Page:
“We can understand where we are only by understanding where we have been: how we got there, and the thoughts of those who would wish us to have got somewhere else.”
R.G. Collingwood, British philosopher of the first half of the twentieth century, is perhaps familiar to but a few these days.
That’s a shame, because he had much of interest to say, and much that remains relevant today. (I’ll confess that I’m particularly fond of three of his works — The Idea of Nature, The Principles of Art, and the posthumous collection The Idea of History.)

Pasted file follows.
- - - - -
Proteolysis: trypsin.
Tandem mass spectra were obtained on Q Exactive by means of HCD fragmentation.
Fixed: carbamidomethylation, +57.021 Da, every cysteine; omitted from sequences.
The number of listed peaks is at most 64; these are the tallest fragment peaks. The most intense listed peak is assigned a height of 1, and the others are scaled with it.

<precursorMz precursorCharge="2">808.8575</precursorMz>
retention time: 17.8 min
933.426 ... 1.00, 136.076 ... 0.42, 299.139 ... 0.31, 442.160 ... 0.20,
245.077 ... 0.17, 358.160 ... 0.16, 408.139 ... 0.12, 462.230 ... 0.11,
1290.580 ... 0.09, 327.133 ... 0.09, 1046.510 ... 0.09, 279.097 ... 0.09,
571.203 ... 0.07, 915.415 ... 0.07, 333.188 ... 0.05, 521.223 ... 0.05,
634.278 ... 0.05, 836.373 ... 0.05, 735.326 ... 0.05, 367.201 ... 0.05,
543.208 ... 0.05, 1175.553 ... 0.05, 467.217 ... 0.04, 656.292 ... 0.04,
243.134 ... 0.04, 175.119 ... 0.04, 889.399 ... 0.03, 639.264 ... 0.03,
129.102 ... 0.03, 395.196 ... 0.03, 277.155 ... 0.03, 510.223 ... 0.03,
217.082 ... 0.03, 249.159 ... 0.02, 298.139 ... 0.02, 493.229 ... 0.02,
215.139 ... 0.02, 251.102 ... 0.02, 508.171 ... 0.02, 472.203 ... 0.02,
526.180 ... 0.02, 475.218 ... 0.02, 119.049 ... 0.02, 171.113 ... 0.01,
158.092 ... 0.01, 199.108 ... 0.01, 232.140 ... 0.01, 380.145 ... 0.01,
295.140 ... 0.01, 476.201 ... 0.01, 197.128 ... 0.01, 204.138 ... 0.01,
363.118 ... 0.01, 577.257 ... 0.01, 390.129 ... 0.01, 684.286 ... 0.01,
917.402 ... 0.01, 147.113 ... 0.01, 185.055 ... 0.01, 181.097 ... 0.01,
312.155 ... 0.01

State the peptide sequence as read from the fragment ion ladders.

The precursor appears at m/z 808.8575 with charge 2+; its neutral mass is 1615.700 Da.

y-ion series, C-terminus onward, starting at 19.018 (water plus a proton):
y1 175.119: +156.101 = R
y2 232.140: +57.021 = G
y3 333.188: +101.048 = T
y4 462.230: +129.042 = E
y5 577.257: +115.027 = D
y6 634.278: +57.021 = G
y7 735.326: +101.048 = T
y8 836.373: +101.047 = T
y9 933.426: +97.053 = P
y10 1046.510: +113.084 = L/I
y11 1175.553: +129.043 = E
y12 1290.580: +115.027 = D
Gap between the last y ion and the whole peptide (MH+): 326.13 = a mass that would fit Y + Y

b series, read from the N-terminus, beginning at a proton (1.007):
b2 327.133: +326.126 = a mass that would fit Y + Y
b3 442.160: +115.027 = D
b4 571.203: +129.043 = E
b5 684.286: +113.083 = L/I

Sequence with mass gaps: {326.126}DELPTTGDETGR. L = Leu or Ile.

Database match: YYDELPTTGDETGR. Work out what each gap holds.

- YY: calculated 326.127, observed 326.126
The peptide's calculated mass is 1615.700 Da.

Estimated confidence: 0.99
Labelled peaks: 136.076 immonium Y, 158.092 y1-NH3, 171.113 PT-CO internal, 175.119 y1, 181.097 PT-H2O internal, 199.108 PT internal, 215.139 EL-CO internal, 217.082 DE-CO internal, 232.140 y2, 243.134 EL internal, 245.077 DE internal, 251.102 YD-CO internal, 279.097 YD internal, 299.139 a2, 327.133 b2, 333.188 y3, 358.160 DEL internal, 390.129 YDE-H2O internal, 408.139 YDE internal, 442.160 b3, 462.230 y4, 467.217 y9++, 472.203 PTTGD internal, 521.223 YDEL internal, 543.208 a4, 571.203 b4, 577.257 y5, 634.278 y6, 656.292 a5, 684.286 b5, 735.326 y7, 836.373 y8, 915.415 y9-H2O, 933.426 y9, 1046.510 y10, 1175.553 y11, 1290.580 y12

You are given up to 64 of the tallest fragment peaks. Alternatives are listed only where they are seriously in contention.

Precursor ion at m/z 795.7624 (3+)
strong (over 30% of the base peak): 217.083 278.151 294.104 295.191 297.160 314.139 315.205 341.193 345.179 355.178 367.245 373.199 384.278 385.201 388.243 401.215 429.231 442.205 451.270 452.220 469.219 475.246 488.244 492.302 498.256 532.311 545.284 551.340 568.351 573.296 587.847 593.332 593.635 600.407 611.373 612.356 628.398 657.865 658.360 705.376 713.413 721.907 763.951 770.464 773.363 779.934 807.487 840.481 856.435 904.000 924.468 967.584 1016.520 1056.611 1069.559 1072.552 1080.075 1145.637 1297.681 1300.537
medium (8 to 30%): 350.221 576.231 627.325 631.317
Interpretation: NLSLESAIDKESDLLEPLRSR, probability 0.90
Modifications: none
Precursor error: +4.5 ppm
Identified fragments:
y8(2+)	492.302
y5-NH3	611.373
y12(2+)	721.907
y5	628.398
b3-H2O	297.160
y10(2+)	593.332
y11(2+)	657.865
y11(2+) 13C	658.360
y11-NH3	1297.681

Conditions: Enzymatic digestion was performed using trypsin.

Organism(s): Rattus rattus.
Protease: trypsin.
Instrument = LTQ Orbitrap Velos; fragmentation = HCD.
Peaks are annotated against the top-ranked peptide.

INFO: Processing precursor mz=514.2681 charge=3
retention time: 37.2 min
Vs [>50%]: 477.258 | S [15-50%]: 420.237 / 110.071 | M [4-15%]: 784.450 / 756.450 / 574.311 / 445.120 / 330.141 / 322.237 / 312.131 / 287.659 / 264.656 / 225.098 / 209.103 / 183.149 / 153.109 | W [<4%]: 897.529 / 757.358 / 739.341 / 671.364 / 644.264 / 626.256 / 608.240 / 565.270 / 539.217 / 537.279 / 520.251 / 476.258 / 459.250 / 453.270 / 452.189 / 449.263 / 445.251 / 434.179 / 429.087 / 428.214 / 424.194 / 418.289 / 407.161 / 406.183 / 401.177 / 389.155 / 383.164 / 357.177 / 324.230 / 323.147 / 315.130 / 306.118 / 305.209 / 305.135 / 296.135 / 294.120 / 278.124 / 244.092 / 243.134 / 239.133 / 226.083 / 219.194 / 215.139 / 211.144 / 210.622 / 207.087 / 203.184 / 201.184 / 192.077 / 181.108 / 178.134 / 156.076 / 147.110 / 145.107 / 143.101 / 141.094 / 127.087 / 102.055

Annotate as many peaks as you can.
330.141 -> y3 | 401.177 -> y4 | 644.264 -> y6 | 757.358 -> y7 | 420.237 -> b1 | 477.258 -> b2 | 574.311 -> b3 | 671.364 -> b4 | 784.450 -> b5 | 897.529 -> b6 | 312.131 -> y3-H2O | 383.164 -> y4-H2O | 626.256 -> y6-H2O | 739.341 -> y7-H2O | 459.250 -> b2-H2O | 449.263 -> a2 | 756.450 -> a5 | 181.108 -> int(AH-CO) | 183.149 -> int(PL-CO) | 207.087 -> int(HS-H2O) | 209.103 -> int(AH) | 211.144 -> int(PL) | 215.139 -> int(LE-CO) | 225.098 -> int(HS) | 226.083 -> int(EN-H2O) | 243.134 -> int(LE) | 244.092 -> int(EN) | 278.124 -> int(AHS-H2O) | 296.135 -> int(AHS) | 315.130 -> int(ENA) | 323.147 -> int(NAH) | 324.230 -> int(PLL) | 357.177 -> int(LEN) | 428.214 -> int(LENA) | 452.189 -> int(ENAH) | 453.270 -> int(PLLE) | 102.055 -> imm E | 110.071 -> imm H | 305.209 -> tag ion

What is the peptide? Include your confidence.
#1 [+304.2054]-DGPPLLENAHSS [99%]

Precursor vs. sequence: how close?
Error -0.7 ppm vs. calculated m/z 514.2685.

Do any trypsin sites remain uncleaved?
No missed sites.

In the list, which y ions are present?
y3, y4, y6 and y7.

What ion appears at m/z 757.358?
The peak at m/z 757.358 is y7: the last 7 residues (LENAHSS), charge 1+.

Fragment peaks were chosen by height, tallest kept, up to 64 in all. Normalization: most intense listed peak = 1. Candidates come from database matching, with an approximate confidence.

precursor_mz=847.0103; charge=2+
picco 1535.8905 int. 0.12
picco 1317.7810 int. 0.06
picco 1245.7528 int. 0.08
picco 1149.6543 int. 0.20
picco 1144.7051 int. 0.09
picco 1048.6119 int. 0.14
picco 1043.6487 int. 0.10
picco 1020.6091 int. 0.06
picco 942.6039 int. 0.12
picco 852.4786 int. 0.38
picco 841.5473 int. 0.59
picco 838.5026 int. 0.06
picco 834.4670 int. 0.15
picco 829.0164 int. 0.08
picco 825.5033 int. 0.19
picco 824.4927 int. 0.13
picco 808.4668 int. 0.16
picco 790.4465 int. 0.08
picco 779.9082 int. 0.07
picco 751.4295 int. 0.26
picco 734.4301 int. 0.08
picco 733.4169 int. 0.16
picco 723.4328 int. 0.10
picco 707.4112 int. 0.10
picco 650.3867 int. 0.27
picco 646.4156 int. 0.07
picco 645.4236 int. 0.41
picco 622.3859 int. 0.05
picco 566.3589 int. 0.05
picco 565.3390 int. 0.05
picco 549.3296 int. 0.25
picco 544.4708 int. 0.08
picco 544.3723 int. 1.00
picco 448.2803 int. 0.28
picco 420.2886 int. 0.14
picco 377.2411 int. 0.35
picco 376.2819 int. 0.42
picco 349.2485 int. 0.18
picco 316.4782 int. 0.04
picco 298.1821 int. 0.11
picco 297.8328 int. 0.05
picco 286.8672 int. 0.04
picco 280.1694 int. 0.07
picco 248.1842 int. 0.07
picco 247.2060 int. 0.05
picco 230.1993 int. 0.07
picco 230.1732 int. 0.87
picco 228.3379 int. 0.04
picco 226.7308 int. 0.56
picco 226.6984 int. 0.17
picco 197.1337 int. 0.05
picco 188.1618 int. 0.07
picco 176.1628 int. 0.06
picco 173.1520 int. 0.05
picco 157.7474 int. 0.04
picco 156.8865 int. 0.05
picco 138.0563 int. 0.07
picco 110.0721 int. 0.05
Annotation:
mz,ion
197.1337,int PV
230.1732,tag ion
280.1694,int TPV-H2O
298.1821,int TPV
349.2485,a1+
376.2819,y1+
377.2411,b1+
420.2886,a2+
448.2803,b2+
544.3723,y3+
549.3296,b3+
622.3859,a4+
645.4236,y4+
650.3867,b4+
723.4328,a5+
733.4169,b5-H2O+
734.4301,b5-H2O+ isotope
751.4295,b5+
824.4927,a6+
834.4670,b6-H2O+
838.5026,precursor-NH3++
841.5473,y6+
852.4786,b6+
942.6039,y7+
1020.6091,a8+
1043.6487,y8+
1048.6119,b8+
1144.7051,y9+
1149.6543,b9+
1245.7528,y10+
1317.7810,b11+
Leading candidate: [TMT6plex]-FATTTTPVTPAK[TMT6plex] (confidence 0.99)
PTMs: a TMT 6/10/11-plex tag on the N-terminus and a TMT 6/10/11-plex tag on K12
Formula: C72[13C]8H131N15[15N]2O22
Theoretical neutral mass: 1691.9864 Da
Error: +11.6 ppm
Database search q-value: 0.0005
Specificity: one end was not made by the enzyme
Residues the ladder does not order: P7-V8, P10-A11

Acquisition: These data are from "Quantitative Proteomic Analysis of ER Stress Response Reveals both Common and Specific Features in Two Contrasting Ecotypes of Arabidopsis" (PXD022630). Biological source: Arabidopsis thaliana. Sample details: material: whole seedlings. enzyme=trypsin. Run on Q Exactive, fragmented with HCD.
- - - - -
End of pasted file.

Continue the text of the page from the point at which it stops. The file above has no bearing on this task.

Simon Blackburn, professor of philosophy at the University of Cambridge, reviews Fred Inglis’ new biography of Collingwood, History Man: The Life of R.G. Collingwood in Being and Time in The New Republic.